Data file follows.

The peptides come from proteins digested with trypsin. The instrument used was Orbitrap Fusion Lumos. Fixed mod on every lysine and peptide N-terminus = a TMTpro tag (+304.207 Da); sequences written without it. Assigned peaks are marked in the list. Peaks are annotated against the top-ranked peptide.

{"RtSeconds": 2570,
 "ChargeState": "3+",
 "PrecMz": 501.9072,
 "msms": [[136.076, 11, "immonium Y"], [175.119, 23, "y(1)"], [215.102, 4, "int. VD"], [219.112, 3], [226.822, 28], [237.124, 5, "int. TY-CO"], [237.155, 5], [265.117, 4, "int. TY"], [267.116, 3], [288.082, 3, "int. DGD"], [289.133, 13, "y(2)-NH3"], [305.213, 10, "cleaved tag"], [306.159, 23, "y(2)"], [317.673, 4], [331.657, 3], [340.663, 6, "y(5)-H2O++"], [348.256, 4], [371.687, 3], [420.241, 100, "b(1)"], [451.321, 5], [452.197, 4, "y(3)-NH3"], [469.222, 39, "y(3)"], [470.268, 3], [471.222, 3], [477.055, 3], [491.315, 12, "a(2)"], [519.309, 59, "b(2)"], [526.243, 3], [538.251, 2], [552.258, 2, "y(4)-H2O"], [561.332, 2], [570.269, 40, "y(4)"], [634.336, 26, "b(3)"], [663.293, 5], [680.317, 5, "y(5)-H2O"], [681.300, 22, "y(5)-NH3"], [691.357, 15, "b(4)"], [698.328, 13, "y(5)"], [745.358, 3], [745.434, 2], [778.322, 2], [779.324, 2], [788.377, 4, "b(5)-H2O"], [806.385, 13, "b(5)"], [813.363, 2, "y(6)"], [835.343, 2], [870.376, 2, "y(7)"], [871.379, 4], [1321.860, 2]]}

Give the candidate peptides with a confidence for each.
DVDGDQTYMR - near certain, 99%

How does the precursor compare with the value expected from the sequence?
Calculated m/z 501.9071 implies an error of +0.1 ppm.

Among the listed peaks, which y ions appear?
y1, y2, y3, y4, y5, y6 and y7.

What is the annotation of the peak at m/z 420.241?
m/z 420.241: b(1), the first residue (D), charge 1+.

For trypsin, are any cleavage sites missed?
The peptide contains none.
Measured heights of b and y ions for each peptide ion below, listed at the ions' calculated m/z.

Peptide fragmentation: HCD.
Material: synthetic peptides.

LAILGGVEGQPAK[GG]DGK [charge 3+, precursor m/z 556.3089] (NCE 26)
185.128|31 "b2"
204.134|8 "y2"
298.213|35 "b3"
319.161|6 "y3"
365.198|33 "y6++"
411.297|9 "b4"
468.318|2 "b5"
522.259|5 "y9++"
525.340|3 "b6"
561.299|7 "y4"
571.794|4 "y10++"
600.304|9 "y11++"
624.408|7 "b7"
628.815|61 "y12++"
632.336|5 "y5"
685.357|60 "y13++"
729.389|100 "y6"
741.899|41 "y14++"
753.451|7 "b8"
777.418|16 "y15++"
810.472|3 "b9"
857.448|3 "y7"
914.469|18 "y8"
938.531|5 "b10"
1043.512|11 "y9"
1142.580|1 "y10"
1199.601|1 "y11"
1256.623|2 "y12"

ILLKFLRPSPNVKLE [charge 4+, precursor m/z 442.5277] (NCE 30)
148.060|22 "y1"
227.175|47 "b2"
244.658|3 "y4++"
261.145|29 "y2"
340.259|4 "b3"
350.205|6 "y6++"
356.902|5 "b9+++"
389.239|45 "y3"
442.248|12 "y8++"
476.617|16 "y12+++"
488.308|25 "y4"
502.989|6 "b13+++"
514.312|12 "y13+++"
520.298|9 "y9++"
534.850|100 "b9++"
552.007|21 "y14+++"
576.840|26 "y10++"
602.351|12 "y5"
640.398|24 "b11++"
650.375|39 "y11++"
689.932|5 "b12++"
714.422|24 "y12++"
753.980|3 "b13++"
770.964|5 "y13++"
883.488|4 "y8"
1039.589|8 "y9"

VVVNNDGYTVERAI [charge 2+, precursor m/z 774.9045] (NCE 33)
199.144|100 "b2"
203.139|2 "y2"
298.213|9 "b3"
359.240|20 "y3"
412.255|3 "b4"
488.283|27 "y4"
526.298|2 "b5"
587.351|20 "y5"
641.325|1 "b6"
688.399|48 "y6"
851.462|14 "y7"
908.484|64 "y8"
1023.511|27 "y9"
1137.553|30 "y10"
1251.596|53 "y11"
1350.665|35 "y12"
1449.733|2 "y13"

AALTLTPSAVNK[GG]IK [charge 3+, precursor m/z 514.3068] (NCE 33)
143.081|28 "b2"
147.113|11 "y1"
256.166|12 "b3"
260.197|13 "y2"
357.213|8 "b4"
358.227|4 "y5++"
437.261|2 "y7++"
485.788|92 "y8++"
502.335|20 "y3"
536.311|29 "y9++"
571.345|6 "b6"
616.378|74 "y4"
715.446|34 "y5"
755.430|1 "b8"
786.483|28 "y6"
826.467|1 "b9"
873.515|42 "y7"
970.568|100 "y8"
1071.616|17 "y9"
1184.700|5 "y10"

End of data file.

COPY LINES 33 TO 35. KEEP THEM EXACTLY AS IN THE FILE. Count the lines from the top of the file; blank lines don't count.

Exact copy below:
628.815|61 "y12++"
632.336|5 "y5"
685.357|60 "y13++"